Another big challenge is that an astrologer can gets onto a given path, a tradition, or system and become narrow-minded in that one tradition so that they don’t see outside of it. For example, they might get into psychological astrology, you think that’s all there is, they might get into Western Astrology and think that’s all there is, or they might get into the Hellenistic astrology and think that’s all there is. We can become dogmatic. Or they get into Tropical Astrology or Sidereal Astrology and become dogmatic about it. One of the things that sounded very good to me about Kepler College was the fact that they tried to give students exposure to different systems to avoid that problem, of narrow-mindedness. I think it’s one of the reasons why some of the astrologers coming out of the Kepler school system could well devise some new synthesis, like we were talking about before. That could become very important down the road, even though I don’t know quite what form that might take, other than maybe a bridging of traditional and modern schools of astrology. So I think that’s an important one, of not getting narrow minded, not getting too fixated on a given system or school of astrology.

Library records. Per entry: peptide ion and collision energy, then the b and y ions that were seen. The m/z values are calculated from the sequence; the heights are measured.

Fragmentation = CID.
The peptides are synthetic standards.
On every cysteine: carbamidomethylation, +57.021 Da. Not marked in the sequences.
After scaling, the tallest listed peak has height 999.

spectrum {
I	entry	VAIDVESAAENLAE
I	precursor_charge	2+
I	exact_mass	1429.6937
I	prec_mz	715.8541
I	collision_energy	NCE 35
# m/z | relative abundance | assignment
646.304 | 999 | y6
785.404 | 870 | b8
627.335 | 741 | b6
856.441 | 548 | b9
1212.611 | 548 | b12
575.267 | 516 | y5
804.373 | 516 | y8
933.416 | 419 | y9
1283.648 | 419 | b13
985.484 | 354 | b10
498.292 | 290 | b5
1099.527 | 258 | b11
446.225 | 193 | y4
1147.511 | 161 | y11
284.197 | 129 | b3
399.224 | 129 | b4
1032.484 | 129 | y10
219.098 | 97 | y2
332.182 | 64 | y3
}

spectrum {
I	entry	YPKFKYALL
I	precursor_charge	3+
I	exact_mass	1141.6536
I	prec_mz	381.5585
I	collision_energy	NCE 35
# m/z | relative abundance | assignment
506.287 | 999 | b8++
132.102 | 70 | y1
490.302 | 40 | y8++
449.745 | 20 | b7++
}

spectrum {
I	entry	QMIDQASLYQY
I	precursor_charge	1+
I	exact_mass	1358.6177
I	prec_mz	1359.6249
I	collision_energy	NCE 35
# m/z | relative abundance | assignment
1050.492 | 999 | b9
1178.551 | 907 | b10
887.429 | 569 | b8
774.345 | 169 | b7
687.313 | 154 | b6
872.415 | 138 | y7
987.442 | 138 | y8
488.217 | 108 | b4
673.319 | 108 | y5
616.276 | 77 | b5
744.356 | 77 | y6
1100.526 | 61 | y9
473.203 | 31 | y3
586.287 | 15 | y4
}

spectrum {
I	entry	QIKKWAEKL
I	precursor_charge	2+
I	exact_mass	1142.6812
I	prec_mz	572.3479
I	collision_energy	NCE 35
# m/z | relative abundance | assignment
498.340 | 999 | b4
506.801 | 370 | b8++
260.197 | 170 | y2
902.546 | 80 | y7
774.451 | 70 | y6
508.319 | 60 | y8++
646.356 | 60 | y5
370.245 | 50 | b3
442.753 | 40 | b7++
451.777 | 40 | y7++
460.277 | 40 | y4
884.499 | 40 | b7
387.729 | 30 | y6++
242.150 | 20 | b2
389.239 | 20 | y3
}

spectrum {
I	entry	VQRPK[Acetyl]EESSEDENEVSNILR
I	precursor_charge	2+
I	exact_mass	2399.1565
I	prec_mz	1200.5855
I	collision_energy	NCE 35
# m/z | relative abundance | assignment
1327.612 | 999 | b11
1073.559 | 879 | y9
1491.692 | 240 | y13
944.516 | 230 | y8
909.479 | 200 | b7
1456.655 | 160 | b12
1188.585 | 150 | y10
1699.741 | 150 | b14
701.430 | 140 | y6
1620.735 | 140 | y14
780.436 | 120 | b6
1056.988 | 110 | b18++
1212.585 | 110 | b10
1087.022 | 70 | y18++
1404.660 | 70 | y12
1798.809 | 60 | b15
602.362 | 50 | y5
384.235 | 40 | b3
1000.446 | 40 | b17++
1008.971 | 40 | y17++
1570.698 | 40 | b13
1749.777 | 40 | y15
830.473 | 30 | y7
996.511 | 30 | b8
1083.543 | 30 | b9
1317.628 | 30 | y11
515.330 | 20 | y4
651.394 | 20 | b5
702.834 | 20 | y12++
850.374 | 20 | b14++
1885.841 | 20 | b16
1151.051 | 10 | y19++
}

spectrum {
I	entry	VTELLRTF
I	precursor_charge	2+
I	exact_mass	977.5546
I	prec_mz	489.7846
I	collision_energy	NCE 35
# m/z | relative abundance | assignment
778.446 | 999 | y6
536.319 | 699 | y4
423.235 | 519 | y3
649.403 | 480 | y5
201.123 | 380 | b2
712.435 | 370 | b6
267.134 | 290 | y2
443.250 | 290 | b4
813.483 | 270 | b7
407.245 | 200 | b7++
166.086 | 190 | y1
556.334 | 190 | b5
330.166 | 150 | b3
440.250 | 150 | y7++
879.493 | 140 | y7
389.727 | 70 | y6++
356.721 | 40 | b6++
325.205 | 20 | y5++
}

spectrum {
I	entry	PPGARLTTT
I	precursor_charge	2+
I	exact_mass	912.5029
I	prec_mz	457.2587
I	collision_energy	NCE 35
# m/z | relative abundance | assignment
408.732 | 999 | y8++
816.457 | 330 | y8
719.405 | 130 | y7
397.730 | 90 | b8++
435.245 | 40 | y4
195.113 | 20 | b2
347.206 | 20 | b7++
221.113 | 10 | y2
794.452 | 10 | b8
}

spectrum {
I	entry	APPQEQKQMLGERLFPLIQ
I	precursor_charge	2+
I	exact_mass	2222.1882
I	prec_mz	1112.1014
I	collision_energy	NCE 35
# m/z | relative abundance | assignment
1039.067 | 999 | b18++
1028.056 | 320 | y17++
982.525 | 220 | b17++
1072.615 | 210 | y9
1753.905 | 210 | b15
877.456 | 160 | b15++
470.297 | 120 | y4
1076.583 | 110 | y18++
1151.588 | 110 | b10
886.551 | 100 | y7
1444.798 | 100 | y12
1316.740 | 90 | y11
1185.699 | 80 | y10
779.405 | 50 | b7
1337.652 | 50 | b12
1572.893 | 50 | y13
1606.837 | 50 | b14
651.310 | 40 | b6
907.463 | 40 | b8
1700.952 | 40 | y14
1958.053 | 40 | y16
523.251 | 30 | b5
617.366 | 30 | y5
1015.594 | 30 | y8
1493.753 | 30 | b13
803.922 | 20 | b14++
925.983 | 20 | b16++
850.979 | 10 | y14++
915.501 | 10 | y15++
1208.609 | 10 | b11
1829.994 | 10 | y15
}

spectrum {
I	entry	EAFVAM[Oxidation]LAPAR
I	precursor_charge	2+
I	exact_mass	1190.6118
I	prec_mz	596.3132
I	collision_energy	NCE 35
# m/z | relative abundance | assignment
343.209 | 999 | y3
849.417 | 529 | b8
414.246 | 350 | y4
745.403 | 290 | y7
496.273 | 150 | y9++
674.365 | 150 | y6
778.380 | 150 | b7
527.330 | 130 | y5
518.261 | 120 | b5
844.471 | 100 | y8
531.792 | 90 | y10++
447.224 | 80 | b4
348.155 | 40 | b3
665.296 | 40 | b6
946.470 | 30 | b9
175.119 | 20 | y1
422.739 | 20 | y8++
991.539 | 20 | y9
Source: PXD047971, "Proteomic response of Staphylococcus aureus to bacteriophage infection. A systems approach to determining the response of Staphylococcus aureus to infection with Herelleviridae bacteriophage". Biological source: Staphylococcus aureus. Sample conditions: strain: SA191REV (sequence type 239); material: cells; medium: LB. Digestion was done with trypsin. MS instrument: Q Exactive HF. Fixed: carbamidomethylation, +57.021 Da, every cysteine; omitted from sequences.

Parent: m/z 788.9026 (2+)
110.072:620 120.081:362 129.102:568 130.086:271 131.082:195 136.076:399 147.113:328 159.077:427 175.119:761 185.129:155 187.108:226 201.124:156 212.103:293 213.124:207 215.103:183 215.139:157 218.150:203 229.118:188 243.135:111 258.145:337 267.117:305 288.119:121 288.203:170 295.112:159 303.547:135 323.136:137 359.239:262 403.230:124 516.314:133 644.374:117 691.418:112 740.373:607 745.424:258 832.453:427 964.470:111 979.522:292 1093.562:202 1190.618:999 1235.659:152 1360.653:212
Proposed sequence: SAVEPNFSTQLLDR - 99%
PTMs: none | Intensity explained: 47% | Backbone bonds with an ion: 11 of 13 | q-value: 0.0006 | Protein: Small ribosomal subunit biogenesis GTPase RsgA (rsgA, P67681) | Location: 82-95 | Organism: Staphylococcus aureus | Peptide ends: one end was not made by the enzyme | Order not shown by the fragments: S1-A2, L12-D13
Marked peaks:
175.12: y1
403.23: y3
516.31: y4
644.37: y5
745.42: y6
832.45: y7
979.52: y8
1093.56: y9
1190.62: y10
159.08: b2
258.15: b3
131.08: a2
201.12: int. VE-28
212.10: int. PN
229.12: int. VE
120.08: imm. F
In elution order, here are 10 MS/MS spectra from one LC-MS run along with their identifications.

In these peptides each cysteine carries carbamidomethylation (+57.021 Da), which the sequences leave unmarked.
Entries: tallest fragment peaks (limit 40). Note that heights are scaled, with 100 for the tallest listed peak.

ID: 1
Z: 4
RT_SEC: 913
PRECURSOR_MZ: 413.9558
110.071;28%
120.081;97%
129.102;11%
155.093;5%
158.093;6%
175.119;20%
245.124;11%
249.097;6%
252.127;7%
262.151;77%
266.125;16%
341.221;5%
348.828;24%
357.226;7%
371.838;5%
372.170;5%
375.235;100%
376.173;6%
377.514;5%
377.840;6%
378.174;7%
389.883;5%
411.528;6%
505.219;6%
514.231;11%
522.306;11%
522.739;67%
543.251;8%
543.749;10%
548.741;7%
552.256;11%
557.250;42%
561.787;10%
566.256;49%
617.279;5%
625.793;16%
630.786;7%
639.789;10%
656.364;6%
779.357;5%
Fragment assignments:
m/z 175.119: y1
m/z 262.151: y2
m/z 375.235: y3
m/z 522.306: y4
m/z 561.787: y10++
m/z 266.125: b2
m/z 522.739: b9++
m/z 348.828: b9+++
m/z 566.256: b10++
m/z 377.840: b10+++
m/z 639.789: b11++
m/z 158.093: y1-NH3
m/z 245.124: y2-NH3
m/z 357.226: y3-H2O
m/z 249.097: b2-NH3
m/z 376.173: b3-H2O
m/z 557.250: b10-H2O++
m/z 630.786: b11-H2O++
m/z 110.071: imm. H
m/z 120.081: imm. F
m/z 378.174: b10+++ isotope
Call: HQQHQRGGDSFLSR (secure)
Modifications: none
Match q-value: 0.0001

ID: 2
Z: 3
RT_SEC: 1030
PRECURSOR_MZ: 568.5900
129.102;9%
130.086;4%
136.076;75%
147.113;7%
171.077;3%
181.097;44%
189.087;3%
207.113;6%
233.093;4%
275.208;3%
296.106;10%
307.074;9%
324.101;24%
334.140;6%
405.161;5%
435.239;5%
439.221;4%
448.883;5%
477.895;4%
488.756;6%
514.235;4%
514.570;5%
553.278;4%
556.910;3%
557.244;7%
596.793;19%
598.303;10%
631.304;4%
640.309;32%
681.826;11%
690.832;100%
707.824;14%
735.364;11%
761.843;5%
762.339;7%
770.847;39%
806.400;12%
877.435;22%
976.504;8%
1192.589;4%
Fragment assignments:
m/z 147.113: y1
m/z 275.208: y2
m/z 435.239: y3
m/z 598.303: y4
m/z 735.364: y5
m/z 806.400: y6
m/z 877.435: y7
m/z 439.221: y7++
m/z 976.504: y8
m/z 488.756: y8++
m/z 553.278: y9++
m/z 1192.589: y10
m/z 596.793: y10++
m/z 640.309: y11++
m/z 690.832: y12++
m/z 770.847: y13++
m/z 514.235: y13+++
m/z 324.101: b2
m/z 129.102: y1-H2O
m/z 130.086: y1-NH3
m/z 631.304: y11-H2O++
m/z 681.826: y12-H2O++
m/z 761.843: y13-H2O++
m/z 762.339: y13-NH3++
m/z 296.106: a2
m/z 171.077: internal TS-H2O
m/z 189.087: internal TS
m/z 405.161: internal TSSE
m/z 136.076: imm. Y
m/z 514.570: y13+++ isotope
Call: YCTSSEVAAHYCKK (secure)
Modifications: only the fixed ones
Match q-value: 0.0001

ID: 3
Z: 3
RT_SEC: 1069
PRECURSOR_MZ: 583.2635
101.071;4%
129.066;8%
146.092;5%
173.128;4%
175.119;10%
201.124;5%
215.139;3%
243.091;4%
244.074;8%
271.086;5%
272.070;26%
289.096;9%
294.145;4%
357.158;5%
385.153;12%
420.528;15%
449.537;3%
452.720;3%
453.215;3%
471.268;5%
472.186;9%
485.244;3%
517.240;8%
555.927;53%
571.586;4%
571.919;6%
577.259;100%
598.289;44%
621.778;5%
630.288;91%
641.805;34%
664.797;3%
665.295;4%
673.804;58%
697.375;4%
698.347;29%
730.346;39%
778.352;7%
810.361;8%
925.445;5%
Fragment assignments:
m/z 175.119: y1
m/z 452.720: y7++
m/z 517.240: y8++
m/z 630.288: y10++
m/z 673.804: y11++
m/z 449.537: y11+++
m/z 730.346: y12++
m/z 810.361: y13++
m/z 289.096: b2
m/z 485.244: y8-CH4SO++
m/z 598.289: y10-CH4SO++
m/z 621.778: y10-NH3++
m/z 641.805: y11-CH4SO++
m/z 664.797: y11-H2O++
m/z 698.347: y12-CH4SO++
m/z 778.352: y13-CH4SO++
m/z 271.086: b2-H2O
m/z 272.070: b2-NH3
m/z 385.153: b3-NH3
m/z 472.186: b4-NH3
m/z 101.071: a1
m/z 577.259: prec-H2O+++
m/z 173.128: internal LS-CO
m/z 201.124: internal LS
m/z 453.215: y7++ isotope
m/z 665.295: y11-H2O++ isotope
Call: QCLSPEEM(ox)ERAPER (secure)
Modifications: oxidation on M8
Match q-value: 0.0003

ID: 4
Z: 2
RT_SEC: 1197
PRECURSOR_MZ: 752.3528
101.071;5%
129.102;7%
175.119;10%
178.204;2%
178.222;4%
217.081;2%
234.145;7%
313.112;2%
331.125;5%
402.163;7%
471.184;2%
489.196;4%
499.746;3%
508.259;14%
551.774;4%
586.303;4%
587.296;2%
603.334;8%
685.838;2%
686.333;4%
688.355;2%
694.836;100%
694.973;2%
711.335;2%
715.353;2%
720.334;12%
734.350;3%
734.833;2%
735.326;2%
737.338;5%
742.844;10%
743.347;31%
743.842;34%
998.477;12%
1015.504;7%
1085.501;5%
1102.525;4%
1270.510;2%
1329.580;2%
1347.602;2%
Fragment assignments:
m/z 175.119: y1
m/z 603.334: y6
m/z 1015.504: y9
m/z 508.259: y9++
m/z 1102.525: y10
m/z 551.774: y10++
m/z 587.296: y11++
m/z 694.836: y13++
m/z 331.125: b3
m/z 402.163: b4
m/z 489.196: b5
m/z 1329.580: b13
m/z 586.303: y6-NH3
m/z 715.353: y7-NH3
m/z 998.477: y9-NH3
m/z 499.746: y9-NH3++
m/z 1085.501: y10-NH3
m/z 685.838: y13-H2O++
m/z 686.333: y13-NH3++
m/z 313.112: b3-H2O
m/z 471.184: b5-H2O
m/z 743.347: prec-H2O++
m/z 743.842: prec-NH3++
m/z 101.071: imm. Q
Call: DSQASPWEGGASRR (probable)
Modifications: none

ADRIAN: Given your experience, can you give three pieces of advice for a student of astrology?
RAY: Well, that actually touches out what I just said. It’s a balancing act, it’s a razor’s edge between getting overwhelmed by too much information and getting too narrow-minded in a given route.
On the one hand I think it’s very important for an astrologer to first learn the basics in a given path but then to branch out and expose yourself to different systems and techniques. There’s wonderful stuff on YouTube where you can learn about different systems and ideas, great stuff. And I think that’s very good. But I wouldn’t suggest someone jumping into the deep end of the pool right away and try to learn all that stuff immediately, because that’s hard, you’ll be sent away to a psychiatric institution in no time at all. You need some slowness, you’ve got to pace yourself when getting in the field. I think that that’s one really valuable piece of advice.
ADRIAN: And the other two?
RAY: Yeah, I’m about to give you the second. The second piece of advice is, do as many charts as you can. The more experience you have doing charts, the better. You really do learn by simply reading for people. Maybe at first just read for free, for friends and family, and then you work up from there and charge money, perhaps. But pure experience is invaluable. Actually, I’m going to give you four pieces of advice.